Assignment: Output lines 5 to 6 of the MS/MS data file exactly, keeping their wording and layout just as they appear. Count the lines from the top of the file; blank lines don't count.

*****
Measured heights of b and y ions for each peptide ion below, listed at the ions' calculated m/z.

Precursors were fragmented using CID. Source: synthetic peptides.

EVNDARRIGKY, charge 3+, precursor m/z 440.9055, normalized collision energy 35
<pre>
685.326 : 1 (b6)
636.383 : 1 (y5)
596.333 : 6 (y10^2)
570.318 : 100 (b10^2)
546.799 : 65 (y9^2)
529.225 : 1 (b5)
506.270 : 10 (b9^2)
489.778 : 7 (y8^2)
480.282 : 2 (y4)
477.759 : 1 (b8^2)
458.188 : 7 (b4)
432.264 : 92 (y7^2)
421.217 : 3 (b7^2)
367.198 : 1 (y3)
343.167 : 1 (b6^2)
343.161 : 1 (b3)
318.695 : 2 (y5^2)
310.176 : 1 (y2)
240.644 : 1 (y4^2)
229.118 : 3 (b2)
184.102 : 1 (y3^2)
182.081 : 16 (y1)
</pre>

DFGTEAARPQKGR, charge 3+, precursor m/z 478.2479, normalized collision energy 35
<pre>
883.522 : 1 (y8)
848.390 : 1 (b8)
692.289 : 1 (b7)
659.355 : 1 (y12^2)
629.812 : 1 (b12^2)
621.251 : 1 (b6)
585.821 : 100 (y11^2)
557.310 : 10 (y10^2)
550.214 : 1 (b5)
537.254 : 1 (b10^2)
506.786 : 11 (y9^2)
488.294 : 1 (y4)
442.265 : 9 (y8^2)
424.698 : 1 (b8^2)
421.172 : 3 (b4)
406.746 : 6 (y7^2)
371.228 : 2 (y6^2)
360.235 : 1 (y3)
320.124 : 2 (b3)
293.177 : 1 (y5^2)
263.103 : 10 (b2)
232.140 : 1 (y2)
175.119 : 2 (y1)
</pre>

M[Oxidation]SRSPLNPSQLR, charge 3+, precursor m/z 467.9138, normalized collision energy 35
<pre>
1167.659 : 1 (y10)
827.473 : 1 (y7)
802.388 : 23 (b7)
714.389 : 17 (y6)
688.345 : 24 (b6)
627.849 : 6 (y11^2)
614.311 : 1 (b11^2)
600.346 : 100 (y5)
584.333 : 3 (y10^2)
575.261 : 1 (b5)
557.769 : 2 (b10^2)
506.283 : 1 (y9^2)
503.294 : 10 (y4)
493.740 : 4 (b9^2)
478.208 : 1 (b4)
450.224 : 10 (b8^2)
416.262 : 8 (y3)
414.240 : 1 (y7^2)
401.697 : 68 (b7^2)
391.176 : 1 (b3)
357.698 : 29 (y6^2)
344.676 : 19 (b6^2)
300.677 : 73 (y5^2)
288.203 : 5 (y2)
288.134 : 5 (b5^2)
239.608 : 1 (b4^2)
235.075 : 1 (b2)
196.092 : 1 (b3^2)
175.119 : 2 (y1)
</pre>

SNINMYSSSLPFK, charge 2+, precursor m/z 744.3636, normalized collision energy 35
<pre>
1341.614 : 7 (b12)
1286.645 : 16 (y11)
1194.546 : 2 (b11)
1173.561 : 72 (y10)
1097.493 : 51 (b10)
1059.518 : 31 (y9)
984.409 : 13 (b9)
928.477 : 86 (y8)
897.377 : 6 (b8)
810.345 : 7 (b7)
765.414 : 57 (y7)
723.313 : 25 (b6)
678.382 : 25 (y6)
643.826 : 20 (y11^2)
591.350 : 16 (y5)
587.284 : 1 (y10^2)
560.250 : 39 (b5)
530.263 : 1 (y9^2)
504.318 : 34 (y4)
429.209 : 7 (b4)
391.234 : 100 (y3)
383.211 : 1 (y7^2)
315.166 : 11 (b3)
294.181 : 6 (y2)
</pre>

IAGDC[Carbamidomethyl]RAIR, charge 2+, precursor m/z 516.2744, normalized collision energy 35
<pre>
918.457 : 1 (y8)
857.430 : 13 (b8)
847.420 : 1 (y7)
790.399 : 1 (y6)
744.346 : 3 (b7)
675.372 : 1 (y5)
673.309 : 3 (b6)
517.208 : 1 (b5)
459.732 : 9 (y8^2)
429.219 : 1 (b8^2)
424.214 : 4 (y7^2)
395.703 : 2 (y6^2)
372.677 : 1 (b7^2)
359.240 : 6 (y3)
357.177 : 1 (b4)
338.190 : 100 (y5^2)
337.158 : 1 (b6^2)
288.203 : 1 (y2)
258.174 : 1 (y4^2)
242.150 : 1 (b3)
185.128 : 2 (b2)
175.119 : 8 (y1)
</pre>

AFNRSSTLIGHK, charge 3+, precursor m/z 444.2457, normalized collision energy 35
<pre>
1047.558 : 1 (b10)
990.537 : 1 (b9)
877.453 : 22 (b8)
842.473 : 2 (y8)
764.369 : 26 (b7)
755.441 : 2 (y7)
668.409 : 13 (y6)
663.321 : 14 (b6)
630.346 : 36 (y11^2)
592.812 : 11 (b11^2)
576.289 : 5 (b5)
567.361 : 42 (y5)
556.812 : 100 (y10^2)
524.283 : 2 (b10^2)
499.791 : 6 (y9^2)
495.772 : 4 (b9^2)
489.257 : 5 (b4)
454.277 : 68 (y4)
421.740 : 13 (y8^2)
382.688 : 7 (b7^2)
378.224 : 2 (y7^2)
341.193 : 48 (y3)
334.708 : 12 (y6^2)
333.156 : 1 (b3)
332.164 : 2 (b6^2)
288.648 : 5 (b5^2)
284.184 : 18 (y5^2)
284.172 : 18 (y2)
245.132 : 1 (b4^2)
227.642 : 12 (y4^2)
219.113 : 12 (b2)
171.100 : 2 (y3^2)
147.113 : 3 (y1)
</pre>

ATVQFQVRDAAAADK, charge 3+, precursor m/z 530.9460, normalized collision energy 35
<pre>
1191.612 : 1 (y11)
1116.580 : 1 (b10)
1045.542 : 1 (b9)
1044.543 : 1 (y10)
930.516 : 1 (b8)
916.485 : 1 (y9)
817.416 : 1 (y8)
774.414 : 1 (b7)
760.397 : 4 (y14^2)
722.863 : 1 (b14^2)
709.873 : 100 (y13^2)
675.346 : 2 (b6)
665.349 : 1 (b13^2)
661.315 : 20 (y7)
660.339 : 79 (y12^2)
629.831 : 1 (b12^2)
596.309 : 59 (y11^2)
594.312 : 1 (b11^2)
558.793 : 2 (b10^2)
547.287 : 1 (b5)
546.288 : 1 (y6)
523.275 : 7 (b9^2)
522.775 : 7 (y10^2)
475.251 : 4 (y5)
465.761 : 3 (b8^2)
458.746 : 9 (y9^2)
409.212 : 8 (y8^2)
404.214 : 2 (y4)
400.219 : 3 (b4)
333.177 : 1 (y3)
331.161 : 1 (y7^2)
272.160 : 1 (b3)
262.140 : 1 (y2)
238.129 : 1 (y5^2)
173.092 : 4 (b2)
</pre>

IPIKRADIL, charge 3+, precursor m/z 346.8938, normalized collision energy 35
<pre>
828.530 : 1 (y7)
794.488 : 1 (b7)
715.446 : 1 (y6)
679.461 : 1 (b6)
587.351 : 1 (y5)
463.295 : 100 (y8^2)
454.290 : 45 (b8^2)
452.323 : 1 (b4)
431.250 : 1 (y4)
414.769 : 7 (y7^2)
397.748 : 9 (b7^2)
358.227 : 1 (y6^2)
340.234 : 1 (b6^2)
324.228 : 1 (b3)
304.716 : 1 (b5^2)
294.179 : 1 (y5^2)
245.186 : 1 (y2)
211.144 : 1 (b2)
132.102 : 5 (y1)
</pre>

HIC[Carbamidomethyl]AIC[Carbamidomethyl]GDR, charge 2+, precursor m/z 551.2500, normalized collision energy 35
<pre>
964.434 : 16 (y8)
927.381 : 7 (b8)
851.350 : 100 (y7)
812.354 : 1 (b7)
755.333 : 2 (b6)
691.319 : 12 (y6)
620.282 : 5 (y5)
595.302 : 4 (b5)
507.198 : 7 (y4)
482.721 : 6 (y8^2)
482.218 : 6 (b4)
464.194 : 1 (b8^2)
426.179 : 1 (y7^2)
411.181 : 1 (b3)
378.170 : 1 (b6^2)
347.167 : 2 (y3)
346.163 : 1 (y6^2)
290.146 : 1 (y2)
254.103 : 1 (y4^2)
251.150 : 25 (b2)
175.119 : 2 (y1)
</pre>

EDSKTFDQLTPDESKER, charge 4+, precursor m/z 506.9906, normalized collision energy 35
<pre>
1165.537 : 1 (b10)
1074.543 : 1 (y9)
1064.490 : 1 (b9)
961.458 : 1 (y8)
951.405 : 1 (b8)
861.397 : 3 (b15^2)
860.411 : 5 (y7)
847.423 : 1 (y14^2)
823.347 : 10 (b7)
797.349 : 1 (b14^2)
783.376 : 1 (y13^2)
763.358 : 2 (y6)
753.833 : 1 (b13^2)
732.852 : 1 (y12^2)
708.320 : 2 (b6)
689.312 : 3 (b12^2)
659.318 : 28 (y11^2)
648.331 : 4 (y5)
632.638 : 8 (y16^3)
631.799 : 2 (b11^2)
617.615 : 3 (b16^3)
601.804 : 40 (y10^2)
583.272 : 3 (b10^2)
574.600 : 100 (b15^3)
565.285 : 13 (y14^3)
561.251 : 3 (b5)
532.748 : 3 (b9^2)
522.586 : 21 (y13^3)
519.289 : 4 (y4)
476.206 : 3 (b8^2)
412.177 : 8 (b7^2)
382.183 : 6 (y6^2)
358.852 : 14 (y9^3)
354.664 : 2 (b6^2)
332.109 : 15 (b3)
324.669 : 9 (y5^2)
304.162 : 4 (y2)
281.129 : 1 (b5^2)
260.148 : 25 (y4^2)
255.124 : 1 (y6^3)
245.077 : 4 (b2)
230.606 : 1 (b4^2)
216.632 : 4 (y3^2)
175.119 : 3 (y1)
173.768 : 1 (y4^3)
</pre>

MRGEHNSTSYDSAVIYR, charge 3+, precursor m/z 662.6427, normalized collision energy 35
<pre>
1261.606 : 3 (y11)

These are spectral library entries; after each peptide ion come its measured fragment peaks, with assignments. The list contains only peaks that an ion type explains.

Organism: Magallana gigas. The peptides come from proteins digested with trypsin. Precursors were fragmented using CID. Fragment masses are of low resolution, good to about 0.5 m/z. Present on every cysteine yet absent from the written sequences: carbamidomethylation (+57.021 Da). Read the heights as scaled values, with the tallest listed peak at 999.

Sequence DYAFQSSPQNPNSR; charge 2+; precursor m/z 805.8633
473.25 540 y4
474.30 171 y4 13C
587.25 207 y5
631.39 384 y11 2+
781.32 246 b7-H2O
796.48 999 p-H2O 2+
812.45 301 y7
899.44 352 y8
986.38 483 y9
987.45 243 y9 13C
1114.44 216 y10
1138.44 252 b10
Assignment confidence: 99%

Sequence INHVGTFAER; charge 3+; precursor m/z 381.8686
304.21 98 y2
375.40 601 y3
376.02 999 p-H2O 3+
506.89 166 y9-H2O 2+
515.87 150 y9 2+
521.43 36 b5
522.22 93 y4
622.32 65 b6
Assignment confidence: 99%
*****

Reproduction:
685.326 : 1 (b6)
636.383 : 1 (y5)